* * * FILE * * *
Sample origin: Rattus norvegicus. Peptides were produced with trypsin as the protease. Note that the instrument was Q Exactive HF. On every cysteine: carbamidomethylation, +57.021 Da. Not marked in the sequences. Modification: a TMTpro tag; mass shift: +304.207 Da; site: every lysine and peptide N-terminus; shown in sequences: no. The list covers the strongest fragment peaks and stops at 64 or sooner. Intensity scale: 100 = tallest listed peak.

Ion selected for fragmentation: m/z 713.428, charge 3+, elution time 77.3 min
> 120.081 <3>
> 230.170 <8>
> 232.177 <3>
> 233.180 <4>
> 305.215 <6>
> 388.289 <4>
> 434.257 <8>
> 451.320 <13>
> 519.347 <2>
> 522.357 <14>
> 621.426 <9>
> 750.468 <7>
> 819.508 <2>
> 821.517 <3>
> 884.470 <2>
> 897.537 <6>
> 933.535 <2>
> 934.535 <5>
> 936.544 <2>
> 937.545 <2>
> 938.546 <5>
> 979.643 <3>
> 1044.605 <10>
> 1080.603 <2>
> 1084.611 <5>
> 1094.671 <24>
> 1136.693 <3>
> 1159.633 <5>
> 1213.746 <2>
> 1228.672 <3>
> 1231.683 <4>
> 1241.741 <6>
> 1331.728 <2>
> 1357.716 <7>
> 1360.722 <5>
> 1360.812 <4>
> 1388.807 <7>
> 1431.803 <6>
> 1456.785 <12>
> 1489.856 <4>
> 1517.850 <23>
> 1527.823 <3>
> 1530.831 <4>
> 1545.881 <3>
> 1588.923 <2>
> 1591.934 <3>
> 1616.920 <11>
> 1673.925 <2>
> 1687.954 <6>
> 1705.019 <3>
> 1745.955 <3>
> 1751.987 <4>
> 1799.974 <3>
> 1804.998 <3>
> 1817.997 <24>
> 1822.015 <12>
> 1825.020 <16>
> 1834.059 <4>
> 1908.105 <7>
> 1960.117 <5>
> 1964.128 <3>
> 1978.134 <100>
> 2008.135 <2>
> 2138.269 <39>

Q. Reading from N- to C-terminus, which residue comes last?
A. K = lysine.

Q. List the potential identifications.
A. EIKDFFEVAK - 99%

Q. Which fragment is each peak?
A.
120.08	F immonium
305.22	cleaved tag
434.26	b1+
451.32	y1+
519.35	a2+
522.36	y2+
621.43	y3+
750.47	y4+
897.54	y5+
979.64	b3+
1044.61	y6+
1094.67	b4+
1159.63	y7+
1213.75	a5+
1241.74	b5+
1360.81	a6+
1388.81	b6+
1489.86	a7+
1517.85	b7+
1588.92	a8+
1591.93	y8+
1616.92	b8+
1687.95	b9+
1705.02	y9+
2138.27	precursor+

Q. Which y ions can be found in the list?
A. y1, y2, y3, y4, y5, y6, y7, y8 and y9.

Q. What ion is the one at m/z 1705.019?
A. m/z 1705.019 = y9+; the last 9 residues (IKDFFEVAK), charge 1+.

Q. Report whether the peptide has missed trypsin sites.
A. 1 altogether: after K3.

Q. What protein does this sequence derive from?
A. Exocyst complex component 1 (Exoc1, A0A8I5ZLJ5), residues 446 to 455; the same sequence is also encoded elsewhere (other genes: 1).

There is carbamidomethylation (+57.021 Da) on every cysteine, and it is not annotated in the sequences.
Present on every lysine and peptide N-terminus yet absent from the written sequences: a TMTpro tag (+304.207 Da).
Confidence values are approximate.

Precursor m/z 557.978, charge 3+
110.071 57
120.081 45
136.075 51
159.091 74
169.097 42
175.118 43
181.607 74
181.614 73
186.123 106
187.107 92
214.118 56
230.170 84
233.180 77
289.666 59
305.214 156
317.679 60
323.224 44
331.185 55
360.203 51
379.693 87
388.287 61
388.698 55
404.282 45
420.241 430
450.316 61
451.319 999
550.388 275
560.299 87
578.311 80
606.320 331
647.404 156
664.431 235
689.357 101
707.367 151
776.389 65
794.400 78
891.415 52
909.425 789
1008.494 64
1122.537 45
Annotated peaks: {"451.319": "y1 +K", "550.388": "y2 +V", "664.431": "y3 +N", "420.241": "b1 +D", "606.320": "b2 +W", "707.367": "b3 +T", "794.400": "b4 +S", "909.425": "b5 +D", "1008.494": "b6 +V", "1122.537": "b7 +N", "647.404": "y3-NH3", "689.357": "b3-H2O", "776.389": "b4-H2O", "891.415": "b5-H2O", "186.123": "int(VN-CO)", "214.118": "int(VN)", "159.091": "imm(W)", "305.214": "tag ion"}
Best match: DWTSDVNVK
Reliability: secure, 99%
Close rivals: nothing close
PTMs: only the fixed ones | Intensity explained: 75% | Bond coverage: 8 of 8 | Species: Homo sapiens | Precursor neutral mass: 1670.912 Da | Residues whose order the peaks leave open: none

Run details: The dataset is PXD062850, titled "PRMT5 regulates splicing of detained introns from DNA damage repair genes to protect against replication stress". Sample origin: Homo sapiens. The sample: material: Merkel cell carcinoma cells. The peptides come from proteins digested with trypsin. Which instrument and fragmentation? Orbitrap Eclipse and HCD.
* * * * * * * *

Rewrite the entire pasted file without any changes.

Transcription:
Sample origin: Rattus norvegicus. Peptides were produced with trypsin as the protease. Note that the instrument was Q Exactive HF. On every cysteine: carbamidomethylation, +57.021 Da. Not marked in the sequences. Modification: a TMTpro tag; mass shift: +304.207 Da; site: every lysine and peptide N-terminus; shown in sequences: no. The list covers the strongest fragment peaks and stops at 64 or sooner. Intensity scale: 100 = tallest listed peak.

Ion selected for fragmentation: m/z 713.428, charge 3+, elution time 77.3 min
> 120.081 <3>
> 230.170 <8>
> 232.177 <3>
> 233.180 <4>
> 305.215 <6>
> 388.289 <4>
> 434.257 <8>
> 451.320 <13>
> 519.347 <2>
> 522.357 <14>
> 621.426 <9>
> 750.468 <7>
> 819.508 <2>
> 821.517 <3>
> 884.470 <2>
> 897.537 <6>
> 933.535 <2>
> 934.535 <5>
> 936.544 <2>
> 937.545 <2>
> 938.546 <5>
> 979.643 <3>
> 1044.605 <10>
> 1080.603 <2>
> 1084.611 <5>
> 1094.671 <24>
> 1136.693 <3>
> 1159.633 <5>
> 1213.746 <2>
> 1228.672 <3>
> 1231.683 <4>
> 1241.741 <6>
> 1331.728 <2>
> 1357.716 <7>
> 1360.722 <5>
> 1360.812 <4>
> 1388.807 <7>
> 1431.803 <6>
> 1456.785 <12>
> 1489.856 <4>
> 1517.850 <23>
> 1527.823 <3>
> 1530.831 <4>
> 1545.881 <3>
> 1588.923 <2>
> 1591.934 <3>
> 1616.920 <11>
> 1673.925 <2>
> 1687.954 <6>
> 1705.019 <3>
> 1745.955 <3>
> 1751.987 <4>
> 1799.974 <3>
> 1804.998 <3>
> 1817.997 <24>
> 1822.015 <12>
> 1825.020 <16>
> 1834.059 <4>
> 1908.105 <7>
> 1960.117 <5>
> 1964.128 <3>
> 1978.134 <100>
> 2008.135 <2>
> 2138.269 <39>

Q. Reading from N- to C-terminus, which residue comes last?
A. K = lysine.

Q. List the potential identifications.
A. EIKDFFEVAK - 99%

Q. Which fragment is each peak?
A.
120.08	F immonium
305.22	cleaved tag
434.26	b1+
451.32	y1+
519.35	a2+
522.36	y2+
621.43	y3+
750.47	y4+
897.54	y5+
979.64	b3+
1044.61	y6+
1094.67	b4+
1159.63	y7+
1213.75	a5+
1241.74	b5+
1360.81	a6+
1388.81	b6+
1489.86	a7+
1517.85	b7+
1588.92	a8+
1591.93	y8+
1616.92	b8+
1687.95	b9+
1705.02	y9+
2138.27	precursor+

Q. Which y ions can be found in the list?
A. y1, y2, y3, y4, y5, y6, y7, y8 and y9.

Q. What ion is the one at m/z 1705.019?
A. m/z 1705.019 = y9+; the last 9 residues (IKDFFEVAK), charge 1+.

Q. Report whether the peptide has missed trypsin sites.
A. 1 altogether: after K3.

Q. What protein does this sequence derive from?
A. Exocyst complex component 1 (Exoc1, A0A8I5ZLJ5), residues 446 to 455; the same sequence is also encoded elsewhere (other genes: 1).

There is carbamidomethylation (+57.021 Da) on every cysteine, and it is not annotated in the sequences.
Present on every lysine and peptide N-terminus yet absent from the written sequences: a TMTpro tag (+304.207 Da).
Confidence values are approximate.

Precursor m/z 557.978, charge 3+
110.071 57
120.081 45
136.075 51
159.091 74
169.097 42
175.118 43
181.607 74
181.614 73
186.123 106
187.107 92
214.118 56
230.170 84
233.180 77
289.666 59
305.214 156
317.679 60
323.224 44
331.185 55
360.203 51
379.693 87
388.287 61
388.698 55
404.282 45
420.241 430
450.316 61
451.319 999
550.388 275
560.299 87
578.311 80
606.320 331
647.404 156
664.431 235
689.357 101
707.367 151
776.389 65
794.400 78
891.415 52
909.425 789
1008.494 64
1122.537 45
Annotated peaks: {"451.319": "y1 +K", "550.388": "y2 +V", "664.431": "y3 +N", "420.241": "b1 +D", "606.320": "b2 +W", "707.367": "b3 +T", "794.400": "b4 +S", "909.425": "b5 +D", "1008.494": "b6 +V", "1122.537": "b7 +N", "647.404": "y3-NH3", "689.357": "b3-H2O", "776.389": "b4-H2O", "891.415": "b5-H2O", "186.123": "int(VN-CO)", "214.118": "int(VN)", "159.091": "imm(W)", "305.214": "tag ion"}
Best match: DWTSDVNVK
Reliability: secure, 99%
Close rivals: nothing close
PTMs: only the fixed ones | Intensity explained: 75% | Bond coverage: 8 of 8 | Species: Homo sapiens | Precursor neutral mass: 1670.912 Da | Residues whose order the peaks leave open: none

Run details: The dataset is PXD062850, titled "PRMT5 regulates splicing of detained introns from DNA damage repair genes to protect against replication stress". Sample origin: Homo sapiens. The sample: material: Merkel cell carcinoma cells. The peptides come from proteins digested with trypsin. Which instrument and fragmentation? Orbitrap Eclipse and HCD.